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Fellowship in Spain reinforces sophomore’s dream of serving others through medicine

Sophomore Elva Joya seizes every opportunity to explore a future in medicine from her double major in Biomedical Sciences and Psychology to her internship in Spain shadowing surgeons and learning about the country’s free public healthcare system.

student Elva Joya in front of hospital in Spain

Elva Joya fell in love with medicine, with the doctor-patient interaction, when she was only 10 years old. A first generation Salvadoran-American, Joya went with her grandparents to their doctors’ appointments to serve as translator.

Sophomore Elva Joy in scrubs after 4 hour surgery

Sophomore Elva Joy after observing a 4 hour surgery in Albacete, Spain

She relayed their ailments and concerns to the doctors, and then explained to her grandparents — mis abuelos — how to take their medications and what each pill was for. All the while her drive to help people and to give back to her family took root and grew stronger.

While still in high school in her hometown of Rockville, Md., Joya volunteered at Johns Hopkins Suburban Hospital as a medical explorer. She put together food drives and care packages for patients, looked into career opportunities in medicine and earned her CPR and automated external defibrillator certification.

Now a sophomore with a double major in Psychology and Biomedical Sciences and a minor in Spanish, Joya is a CEO ambassador and a resident assistant, and last year worked as an assistant and outreach specialist with McDaniel’s Wellness Center. She spent the first half of the summer after her freshman year working for the Food and Drug Administration performing clerical tasks for its Immediate Office and Human Capital Management branch.

Then, with support from The Rupe-Stuart Internship Award, courtesy of McDaniel trustee Mark Stuart M.S. ’94 and Timothy Rupe, and The Nora Roberts Foundation, Joya flew to Albacete, Spain, for an internship with the Atlantis Fellowship and an opportunity to learn more about the Spanish National Healthcare System with its free and universal health care for all.

In Spain she spent Monday through Thursday in the hospital shadowing doctors, watching surgeries and always paying particular attention to the doctor-patient interaction.

“With public healthcare, all cases are treated the same,” she says. “Doctors are young and very much on their game with more exposure to patients because patients aren’t afraid of the cost of seeing a doctor.”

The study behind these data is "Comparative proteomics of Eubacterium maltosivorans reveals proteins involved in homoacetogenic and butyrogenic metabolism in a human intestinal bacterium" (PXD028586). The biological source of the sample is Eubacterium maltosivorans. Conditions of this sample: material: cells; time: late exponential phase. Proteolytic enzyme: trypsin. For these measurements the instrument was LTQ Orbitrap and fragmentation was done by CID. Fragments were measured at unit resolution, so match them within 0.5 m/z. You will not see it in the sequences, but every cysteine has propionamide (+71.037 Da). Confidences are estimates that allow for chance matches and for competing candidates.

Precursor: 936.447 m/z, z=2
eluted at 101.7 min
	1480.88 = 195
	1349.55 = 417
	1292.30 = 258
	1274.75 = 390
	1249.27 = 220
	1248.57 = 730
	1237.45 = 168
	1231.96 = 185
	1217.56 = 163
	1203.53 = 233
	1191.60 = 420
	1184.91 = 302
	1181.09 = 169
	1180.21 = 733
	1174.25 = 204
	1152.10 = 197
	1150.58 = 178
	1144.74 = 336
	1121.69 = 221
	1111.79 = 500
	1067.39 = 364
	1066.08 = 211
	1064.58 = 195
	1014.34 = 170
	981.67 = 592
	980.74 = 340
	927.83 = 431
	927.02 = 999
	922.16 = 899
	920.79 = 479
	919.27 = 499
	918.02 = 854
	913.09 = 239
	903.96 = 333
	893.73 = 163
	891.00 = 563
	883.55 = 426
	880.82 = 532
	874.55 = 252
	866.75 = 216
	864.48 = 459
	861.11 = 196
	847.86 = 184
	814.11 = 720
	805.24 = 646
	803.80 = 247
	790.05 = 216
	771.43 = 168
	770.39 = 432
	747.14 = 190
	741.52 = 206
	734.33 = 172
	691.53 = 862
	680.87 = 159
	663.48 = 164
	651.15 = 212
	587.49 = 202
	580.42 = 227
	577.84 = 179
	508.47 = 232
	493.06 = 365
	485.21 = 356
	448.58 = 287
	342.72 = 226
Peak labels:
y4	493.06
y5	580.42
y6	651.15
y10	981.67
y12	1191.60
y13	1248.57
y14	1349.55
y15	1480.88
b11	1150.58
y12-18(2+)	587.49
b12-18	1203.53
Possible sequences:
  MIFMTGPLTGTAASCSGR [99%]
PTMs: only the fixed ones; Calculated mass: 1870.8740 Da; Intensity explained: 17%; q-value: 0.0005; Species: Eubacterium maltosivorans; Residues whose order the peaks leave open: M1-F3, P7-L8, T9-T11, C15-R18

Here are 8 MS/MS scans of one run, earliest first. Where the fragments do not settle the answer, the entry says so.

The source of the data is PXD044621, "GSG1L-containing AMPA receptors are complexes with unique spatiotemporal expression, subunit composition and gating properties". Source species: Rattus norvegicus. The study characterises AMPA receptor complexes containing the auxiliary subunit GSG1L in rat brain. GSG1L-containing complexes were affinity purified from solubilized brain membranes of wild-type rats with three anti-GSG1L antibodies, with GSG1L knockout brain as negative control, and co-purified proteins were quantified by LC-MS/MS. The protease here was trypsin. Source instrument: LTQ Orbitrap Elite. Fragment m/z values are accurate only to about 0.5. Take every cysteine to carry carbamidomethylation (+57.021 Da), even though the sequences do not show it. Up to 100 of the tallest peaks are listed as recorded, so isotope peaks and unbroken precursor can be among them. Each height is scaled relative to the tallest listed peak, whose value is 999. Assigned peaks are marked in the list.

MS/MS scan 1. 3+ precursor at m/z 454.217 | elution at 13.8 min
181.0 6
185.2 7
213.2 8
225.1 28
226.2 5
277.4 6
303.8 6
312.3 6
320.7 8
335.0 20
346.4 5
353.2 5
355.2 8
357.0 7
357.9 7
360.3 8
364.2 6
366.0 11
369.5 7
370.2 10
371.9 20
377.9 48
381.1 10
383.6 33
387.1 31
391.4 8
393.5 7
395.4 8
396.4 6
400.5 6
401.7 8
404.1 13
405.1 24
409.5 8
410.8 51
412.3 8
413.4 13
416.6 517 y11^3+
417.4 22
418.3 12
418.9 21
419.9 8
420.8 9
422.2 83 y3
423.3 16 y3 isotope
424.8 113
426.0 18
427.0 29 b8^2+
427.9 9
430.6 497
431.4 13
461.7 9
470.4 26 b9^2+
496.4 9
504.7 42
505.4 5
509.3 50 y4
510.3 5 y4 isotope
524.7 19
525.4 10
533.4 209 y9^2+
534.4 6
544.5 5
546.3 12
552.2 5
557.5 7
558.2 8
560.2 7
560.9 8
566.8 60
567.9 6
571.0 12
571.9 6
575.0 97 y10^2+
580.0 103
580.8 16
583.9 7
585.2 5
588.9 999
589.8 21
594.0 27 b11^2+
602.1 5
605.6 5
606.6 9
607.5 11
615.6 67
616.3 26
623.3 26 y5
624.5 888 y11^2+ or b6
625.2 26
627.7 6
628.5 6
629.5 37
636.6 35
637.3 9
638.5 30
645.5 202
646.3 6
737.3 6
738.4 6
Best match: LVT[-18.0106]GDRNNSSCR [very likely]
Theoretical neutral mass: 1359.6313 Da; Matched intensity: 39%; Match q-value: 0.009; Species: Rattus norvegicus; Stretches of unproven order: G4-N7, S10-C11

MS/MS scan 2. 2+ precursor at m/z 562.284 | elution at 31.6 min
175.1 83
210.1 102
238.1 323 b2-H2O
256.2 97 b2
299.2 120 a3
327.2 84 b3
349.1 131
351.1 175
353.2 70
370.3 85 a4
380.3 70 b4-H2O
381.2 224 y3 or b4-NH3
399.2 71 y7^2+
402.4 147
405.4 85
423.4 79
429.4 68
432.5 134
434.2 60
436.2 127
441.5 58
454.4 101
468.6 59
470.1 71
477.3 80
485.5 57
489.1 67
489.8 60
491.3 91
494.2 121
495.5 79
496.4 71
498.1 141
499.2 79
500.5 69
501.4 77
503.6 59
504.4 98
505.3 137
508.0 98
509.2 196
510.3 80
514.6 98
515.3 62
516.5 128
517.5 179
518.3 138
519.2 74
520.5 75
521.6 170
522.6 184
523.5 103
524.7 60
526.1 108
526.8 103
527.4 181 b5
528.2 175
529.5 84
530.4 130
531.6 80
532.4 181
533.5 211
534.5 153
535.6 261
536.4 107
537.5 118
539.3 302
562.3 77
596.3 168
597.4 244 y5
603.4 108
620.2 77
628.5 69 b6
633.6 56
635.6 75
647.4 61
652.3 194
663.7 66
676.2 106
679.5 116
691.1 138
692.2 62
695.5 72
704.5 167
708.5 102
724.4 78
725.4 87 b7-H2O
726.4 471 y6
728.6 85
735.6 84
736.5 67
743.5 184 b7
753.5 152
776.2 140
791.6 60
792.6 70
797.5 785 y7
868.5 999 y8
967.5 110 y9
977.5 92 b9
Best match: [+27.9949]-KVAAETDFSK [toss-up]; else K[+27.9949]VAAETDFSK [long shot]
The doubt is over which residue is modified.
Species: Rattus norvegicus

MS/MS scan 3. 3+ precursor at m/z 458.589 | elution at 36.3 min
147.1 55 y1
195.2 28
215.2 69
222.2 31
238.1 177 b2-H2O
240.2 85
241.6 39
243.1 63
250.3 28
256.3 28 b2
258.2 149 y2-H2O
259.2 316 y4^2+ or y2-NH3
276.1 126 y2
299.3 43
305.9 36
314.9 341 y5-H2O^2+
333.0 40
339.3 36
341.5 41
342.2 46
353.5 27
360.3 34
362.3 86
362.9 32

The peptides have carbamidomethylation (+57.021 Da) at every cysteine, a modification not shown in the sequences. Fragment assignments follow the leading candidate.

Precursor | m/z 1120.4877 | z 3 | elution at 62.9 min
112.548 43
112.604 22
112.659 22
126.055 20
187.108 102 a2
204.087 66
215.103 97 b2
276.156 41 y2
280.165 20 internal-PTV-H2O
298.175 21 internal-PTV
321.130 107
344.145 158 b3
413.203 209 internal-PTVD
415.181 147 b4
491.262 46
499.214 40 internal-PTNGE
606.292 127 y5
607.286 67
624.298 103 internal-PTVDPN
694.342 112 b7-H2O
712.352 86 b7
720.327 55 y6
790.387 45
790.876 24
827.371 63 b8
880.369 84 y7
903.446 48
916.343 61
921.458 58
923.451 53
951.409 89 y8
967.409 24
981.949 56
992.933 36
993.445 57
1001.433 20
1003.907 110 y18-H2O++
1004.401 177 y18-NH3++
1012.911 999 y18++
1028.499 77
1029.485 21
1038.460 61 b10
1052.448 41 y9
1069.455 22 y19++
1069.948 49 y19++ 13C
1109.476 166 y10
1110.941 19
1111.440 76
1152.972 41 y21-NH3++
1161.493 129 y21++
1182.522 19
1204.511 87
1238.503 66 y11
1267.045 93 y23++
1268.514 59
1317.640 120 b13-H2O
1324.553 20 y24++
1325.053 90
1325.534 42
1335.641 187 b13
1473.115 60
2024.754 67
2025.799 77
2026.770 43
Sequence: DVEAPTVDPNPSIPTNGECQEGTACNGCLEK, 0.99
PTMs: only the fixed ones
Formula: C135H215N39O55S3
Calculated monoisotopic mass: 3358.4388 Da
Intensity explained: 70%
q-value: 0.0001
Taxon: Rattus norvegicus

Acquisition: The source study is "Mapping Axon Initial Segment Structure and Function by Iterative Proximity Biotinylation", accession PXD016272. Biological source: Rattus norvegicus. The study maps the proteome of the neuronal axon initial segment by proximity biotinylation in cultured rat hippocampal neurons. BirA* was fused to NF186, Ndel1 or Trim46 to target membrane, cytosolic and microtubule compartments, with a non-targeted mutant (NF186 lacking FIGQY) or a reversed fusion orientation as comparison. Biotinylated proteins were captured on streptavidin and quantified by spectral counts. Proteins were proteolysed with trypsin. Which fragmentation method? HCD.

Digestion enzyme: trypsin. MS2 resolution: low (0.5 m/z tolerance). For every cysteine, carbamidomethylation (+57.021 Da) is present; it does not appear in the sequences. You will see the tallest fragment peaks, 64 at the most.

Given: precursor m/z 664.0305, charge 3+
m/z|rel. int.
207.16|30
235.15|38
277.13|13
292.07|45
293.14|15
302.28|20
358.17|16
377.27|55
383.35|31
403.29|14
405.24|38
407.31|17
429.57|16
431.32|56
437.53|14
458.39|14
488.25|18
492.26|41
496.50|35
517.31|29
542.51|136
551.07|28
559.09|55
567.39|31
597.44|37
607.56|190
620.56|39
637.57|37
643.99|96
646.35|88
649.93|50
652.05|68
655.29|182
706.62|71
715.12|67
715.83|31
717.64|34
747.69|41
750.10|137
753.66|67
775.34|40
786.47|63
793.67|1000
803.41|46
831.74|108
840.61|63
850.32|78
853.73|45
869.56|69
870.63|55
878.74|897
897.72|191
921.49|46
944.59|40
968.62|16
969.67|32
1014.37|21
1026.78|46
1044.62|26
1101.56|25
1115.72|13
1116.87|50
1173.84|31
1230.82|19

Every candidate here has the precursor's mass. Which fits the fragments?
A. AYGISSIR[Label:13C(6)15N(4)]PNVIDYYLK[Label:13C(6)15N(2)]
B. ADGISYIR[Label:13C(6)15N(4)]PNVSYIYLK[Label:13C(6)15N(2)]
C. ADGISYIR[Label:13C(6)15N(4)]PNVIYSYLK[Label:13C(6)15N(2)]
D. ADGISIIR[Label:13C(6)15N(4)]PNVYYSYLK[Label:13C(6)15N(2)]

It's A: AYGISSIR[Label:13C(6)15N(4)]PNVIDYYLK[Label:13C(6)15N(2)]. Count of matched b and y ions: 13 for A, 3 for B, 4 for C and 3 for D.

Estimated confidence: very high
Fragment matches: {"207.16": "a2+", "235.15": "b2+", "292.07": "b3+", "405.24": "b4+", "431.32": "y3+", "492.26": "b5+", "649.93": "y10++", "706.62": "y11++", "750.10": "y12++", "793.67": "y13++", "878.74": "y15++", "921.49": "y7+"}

Dressed in scrubs, she stood by the side of the operating table watching a surgeon remove a baseball-size tumor from a patient’s parotid gland. The team of surgeons explained everything during the 5-hour procedure, including the delicate nature of the surgery in which one nick of the facial nerve could leave the patient with facial paralysis.

“I just kept thinking how beautiful the surgery was, how amazing,” she says. “Everything happened in such an orchestrated manner.”

Sophomore Elva Joy in Spain with pink scarf

Sophomore Elva Joy in Albacete, Spain

As she races after her dreams, embracing every opportunity to turn those dreams into reality, Joya thinks of her family. The grandparents who relied on her. Her parents and sisters who supported her and sacrificed so she could even consider going to college. Her hard work and dedication won her a spot in McDaniel’s Honors Program and a full-tuition Presidential Scholarship.

She was recognized as a freshman with the Felix Woodbridge Morley Memorial Award was established in 1952 by Mr. and Mrs. Felix Morley in memory of their son who was a freshman at the college during the 1951-1952 academic year. The award is presented to a first-year student who by his or her development on the Hill has most happily justified admission to the college community.

And always on her mind is her desire to give back to those who have given so much to her and to serve others.

“After the amazing and unforgettable experience in Spain, I solidified my passion for medicine and the service of others,” says Joya, who is a member of the Hispano-Latinx Alliance and the League of United Latin American Citizens, organizing the “I Stand with Immigrants” campaign. “I made a commitment to myself to never give up and do whatever it takes to fulfill my dream of serving as a physician.

“I made the commitment to myself, my family, my mentors and the future people I will serve.”